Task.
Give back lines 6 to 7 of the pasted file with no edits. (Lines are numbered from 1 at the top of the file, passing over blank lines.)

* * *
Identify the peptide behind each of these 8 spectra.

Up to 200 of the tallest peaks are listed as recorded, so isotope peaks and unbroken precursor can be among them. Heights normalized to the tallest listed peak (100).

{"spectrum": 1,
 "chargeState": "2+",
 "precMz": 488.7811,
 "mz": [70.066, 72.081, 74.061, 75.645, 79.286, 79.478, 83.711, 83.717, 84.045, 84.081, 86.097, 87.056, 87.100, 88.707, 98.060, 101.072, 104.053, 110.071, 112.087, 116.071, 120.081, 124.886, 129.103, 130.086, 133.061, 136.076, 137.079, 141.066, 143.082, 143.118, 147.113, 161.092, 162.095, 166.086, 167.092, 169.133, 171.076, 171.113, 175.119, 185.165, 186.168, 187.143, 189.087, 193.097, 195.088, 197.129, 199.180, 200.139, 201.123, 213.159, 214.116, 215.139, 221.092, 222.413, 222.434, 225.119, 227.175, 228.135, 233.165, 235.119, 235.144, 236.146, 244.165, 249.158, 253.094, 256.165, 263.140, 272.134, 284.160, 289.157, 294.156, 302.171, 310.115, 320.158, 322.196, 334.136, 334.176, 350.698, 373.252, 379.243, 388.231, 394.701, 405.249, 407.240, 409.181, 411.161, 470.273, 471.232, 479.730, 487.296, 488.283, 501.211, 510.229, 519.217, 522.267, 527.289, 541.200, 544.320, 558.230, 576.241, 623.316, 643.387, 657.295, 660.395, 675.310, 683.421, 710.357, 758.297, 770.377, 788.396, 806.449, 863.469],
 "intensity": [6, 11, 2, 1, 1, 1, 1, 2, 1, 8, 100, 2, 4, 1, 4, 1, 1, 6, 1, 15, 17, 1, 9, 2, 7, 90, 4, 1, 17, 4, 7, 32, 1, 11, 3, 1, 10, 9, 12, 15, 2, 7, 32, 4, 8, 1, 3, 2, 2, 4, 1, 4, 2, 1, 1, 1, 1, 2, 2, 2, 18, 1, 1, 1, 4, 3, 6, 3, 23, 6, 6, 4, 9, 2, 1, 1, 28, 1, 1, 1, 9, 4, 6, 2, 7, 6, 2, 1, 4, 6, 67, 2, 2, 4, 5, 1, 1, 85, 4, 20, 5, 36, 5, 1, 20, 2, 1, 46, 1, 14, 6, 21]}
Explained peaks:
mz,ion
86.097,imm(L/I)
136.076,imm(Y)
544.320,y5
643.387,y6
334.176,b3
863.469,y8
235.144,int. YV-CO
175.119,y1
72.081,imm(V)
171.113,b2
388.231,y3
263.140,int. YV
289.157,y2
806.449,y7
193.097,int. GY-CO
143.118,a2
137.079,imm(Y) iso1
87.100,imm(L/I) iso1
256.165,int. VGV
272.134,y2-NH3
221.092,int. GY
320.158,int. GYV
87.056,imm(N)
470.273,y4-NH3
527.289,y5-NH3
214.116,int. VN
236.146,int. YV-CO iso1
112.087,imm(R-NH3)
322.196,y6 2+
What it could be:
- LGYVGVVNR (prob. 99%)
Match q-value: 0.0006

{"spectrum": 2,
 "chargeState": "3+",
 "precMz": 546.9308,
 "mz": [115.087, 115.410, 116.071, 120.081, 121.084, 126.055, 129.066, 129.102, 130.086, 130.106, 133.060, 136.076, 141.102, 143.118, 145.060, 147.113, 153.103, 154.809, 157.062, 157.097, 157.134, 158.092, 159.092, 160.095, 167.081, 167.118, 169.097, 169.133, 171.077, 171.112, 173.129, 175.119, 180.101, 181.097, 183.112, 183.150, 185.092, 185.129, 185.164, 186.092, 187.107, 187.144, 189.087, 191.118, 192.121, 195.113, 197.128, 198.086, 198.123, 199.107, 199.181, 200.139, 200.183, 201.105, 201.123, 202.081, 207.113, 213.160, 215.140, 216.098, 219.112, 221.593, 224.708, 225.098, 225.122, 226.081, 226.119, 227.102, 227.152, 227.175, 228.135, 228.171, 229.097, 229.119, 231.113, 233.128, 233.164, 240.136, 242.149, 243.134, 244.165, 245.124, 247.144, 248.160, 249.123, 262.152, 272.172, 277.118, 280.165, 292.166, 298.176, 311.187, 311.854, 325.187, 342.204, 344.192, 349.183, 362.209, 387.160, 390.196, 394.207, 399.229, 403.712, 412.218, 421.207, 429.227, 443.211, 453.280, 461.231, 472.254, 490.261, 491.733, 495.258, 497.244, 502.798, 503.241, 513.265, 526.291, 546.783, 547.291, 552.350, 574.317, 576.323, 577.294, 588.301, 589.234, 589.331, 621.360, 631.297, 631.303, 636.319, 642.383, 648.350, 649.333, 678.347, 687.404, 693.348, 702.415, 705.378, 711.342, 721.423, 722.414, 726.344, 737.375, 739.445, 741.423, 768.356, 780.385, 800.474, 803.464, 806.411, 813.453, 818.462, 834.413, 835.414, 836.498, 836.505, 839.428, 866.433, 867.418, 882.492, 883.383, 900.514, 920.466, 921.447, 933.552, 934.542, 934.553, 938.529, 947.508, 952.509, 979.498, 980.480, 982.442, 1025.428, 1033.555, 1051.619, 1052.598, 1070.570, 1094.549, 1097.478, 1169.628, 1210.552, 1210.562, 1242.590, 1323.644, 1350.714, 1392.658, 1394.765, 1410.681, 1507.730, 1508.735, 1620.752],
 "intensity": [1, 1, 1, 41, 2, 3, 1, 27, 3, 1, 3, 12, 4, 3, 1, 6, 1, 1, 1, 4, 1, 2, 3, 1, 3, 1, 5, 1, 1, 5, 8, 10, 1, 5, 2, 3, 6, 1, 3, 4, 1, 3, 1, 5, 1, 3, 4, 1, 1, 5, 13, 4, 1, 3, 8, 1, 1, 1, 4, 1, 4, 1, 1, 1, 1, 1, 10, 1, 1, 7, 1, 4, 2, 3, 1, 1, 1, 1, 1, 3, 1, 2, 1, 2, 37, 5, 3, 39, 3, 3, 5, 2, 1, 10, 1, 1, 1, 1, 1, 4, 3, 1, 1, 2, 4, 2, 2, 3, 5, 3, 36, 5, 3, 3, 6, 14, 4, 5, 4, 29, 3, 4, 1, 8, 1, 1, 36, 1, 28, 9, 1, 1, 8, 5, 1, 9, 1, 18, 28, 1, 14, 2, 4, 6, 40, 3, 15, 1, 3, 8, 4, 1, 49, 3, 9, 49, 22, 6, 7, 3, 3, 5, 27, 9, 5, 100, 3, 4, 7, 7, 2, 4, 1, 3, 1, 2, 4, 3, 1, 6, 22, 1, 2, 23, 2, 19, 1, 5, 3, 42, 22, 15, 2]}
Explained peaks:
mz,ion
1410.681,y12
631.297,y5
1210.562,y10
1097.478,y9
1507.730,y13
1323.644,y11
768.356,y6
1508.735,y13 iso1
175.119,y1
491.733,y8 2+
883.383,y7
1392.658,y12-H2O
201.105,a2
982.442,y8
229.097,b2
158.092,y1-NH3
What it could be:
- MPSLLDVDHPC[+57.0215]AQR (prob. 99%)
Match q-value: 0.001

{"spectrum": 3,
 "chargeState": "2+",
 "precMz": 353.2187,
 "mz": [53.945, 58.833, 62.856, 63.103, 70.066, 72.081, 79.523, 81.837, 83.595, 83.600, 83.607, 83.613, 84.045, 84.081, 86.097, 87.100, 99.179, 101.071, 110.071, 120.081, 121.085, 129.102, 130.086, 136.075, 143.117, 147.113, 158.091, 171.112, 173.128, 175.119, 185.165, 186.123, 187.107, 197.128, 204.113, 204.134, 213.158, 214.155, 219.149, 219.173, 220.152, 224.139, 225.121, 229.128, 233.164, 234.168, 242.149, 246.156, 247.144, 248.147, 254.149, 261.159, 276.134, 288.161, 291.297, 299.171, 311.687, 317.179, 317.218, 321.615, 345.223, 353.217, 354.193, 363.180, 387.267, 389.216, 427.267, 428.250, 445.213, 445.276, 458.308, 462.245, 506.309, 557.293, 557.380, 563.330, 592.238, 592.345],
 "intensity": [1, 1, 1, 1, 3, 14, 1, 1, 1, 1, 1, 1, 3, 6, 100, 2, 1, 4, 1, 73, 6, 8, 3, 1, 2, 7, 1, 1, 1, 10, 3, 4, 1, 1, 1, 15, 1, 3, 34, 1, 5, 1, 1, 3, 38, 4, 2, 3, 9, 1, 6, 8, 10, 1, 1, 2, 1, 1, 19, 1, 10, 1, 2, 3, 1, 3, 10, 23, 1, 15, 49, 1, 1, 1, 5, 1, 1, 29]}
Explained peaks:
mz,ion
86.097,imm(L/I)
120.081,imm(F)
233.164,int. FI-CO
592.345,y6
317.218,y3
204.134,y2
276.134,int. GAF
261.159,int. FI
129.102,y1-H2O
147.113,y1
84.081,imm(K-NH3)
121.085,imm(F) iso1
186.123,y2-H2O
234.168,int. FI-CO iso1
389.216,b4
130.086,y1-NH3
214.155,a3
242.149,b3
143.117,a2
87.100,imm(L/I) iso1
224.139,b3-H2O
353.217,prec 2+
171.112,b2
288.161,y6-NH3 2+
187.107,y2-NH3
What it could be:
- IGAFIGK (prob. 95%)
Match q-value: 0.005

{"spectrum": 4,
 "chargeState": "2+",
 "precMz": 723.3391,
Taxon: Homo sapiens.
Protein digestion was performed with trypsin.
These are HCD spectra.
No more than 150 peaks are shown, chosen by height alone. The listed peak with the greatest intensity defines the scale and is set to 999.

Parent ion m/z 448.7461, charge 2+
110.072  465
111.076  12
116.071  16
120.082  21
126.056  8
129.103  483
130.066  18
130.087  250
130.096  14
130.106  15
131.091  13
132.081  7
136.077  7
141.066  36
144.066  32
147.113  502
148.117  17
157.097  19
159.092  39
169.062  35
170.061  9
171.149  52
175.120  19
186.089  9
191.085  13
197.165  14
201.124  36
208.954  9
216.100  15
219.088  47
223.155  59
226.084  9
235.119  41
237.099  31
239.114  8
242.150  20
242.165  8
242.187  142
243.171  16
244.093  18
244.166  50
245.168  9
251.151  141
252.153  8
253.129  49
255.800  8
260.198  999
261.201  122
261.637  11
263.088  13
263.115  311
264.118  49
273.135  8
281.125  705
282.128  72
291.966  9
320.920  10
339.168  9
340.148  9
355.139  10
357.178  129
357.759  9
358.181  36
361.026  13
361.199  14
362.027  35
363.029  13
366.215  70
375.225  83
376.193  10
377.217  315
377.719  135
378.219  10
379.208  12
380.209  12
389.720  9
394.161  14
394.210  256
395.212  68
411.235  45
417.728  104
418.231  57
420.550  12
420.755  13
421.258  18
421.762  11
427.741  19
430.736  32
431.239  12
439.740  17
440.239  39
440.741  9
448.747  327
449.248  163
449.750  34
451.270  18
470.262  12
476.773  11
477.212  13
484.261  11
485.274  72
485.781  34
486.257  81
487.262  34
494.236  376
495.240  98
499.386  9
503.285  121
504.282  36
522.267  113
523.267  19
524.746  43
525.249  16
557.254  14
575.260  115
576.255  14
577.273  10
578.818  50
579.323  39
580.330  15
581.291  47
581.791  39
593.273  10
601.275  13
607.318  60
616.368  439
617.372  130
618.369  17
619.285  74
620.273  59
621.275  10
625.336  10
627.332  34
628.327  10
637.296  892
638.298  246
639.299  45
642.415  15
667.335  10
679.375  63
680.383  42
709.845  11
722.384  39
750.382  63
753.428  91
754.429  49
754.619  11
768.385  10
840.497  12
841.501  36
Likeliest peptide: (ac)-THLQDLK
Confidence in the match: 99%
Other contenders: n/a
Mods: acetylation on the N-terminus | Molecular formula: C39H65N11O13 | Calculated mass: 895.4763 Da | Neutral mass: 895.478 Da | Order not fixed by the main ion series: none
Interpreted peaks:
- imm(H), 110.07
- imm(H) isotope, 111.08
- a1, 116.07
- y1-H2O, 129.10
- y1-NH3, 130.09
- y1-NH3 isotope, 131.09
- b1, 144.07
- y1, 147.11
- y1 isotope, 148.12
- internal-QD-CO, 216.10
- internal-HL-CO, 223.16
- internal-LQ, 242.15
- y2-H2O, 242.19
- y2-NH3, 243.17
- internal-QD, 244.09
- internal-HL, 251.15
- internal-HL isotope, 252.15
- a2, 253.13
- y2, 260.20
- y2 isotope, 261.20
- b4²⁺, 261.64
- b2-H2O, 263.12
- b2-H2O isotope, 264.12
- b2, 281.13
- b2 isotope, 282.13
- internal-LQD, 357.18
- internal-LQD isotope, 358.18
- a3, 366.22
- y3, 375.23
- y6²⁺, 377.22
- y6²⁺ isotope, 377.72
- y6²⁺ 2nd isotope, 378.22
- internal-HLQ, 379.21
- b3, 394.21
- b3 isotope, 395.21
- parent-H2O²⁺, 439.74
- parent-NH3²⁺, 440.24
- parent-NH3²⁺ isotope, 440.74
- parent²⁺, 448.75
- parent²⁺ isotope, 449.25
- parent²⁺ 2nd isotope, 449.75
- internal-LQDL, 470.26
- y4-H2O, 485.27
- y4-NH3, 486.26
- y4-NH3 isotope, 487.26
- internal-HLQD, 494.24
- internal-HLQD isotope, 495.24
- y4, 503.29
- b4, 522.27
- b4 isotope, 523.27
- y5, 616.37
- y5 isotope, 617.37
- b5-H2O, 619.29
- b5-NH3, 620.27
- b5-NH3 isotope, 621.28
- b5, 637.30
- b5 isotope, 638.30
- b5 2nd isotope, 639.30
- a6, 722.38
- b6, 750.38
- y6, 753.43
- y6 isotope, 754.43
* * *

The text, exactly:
 "mz": [70.066, 72.081, 74.061, 75.645, 79.286, 79.478, 83.711, 83.717, 84.045, 84.081, 86.097, 87.056, 87.100, 88.707, 98.060, 101.072, 104.053, 110.071, 112.087, 116.071, 120.081, 124.886, 129.103, 130.086, 133.061, 136.076, 137.079, 141.066, 143.082, 143.118, 147.113, 161.092, 162.095, 166.086, 167.092, 169.133, 171.076, 171.113, 175.119, 185.165, 186.168, 187.143, 189.087, 193.097, 195.088, 197.129, 199.180, 200.139, 201.123, 213.159, 214.116, 215.139, 221.092, 222.413, 222.434, 225.119, 227.175, 228.135, 233.165, 235.119, 235.144, 236.146, 244.165, 249.158, 253.094, 256.165, 263.140, 272.134, 284.160, 289.157, 294.156, 302.171, 310.115, 320.158, 322.196, 334.136, 334.176, 350.698, 373.252, 379.243, 388.231, 394.701, 405.249, 407.240, 409.181, 411.161, 470.273, 471.232, 479.730, 487.296, 488.283, 501.211, 510.229, 519.217, 522.267, 527.289, 541.200, 544.320, 558.230, 576.241, 623.316, 643.387, 657.295, 660.395, 675.310, 683.421, 710.357, 758.297, 770.377, 788.396, 806.449, 863.469],
 "intensity": [6, 11, 2, 1, 1, 1, 1, 2, 1, 8, 100, 2, 4, 1, 4, 1, 1, 6, 1, 15, 17, 1, 9, 2, 7, 90, 4, 1, 17, 4, 7, 32, 1, 11, 3, 1, 10, 9, 12, 15, 2, 7, 32, 4, 8, 1, 3, 2, 2, 4, 1, 4, 2, 1, 1, 1, 1, 2, 2, 2, 18, 1, 1, 1, 4, 3, 6, 3, 23, 6, 6, 4, 9, 2, 1, 1, 28, 1, 1, 1, 9, 4, 6, 2, 7, 6, 2, 1, 4, 6, 67, 2, 2, 4, 5, 1, 1, 85, 4, 20, 5, 36, 5, 1, 20, 2, 1, 46, 1, 14, 6, 21]}